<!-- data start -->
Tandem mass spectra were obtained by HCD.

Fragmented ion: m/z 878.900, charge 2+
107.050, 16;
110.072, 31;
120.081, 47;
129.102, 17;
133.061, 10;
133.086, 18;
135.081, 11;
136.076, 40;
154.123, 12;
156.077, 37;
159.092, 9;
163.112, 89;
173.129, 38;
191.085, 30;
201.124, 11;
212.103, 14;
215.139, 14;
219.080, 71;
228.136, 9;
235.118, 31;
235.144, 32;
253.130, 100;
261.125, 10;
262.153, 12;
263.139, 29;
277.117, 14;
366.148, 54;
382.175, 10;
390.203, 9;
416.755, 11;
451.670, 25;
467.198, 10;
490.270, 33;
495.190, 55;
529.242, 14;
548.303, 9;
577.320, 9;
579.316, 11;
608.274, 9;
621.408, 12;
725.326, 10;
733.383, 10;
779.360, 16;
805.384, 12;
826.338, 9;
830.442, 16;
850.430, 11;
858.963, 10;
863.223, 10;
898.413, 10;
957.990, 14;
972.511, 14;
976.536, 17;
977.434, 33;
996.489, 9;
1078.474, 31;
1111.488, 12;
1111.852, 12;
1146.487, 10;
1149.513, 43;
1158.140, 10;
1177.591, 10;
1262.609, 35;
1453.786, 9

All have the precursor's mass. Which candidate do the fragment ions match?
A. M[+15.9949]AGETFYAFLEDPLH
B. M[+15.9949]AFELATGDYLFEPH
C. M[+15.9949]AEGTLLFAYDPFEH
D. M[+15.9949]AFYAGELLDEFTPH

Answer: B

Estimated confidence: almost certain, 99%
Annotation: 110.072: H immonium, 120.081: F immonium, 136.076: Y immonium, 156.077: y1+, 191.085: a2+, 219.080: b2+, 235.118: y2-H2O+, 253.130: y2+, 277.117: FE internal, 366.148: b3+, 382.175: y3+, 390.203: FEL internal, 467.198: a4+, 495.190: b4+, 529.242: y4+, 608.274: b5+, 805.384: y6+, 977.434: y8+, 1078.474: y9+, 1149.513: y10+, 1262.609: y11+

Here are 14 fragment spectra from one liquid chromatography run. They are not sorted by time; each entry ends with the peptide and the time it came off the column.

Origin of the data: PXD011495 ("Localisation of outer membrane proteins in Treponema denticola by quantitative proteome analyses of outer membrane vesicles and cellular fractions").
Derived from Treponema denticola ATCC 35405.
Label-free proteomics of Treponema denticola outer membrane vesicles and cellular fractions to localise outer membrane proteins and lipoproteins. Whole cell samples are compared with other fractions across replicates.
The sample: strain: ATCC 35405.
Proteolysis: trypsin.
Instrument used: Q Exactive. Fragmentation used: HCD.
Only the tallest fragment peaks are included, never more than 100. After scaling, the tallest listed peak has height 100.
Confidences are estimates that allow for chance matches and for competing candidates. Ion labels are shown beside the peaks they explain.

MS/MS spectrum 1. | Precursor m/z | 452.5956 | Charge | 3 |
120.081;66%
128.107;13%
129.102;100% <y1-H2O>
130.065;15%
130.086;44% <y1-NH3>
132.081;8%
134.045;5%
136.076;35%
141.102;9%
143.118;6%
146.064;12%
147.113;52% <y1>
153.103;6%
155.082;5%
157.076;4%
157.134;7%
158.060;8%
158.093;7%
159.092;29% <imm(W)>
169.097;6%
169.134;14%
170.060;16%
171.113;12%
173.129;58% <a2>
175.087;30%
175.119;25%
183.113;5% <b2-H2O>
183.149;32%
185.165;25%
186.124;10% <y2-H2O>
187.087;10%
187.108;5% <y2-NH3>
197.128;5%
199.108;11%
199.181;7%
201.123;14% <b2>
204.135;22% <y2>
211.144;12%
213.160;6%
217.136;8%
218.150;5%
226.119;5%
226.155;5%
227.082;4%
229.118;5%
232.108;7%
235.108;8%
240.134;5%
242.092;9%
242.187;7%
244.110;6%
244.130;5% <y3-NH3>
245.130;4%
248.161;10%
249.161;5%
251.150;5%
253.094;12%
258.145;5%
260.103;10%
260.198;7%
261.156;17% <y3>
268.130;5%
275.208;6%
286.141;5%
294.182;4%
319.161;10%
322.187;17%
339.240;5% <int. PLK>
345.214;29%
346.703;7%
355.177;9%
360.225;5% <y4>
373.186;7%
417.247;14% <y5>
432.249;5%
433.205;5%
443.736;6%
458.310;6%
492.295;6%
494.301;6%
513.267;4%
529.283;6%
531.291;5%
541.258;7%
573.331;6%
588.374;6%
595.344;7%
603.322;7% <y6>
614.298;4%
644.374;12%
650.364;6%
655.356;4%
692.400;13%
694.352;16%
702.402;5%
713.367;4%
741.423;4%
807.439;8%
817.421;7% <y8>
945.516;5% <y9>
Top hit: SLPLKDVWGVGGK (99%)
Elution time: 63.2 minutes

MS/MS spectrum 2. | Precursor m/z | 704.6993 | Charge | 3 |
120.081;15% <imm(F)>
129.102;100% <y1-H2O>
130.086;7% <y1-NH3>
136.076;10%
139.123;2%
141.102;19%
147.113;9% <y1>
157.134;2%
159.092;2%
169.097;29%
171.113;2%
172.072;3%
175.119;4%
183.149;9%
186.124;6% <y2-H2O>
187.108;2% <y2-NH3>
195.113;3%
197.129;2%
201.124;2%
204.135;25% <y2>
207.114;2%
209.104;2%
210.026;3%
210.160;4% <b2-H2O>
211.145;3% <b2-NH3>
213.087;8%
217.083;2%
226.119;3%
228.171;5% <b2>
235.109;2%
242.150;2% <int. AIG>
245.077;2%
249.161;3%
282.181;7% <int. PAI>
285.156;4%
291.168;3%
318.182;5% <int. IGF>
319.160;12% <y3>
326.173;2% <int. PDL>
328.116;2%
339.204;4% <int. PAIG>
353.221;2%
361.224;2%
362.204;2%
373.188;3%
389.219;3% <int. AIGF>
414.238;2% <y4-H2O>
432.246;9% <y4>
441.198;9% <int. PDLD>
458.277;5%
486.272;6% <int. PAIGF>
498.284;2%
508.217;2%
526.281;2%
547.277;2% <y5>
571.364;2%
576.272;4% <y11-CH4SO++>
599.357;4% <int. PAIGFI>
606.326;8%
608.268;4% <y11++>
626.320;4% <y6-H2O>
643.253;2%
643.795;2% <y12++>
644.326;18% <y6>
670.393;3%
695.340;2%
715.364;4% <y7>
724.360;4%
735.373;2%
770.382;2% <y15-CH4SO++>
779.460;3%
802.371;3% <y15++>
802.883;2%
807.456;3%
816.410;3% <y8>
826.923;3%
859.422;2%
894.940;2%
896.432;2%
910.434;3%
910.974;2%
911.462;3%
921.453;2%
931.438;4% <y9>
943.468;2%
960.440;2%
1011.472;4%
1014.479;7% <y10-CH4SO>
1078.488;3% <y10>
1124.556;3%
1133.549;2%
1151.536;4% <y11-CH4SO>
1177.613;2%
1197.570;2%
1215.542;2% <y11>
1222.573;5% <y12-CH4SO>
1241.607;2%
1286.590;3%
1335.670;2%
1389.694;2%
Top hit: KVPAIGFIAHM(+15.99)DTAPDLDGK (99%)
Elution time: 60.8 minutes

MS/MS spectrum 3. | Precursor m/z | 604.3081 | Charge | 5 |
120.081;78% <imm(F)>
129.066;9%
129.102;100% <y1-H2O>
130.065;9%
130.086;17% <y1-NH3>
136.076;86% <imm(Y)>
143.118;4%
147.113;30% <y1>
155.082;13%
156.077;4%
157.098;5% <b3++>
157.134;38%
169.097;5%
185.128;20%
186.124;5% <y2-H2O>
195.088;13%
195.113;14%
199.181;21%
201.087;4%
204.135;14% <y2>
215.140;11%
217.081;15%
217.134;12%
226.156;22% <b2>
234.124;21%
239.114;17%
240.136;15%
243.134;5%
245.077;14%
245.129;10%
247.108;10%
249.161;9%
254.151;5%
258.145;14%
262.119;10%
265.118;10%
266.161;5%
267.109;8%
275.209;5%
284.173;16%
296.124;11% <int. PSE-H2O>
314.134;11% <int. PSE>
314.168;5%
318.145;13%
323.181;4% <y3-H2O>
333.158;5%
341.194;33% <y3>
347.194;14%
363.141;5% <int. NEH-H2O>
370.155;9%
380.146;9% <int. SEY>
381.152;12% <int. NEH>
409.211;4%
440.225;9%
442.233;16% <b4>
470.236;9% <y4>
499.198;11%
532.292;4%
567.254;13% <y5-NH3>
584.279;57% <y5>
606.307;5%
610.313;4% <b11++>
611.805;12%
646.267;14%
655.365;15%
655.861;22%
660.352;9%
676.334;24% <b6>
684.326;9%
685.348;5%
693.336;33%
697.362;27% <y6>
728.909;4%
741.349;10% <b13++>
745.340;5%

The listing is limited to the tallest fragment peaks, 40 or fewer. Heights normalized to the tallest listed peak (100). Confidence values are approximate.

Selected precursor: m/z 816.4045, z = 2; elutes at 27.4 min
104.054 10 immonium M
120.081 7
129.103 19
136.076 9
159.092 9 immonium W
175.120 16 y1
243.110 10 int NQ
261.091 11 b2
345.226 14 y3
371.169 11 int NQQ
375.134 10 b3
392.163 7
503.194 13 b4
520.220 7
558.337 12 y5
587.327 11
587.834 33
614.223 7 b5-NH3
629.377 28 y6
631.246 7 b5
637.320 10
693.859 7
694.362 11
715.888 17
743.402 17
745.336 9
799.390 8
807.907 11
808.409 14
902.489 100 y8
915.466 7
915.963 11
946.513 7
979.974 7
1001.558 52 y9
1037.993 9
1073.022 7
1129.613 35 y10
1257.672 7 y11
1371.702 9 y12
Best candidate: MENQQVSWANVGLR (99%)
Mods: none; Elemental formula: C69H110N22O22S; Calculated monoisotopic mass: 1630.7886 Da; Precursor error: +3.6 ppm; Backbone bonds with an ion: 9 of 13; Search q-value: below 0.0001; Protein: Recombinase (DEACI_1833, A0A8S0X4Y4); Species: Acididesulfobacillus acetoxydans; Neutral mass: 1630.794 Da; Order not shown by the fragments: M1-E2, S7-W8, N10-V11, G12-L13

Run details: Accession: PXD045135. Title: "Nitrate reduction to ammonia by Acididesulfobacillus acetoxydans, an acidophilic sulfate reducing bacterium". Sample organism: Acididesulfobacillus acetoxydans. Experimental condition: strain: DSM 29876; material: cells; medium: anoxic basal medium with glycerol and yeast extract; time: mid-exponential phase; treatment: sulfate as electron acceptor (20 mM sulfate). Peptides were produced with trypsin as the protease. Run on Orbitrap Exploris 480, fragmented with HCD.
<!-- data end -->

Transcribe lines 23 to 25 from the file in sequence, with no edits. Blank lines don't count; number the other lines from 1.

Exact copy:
235.144, 32;
253.130, 100;
261.125, 10;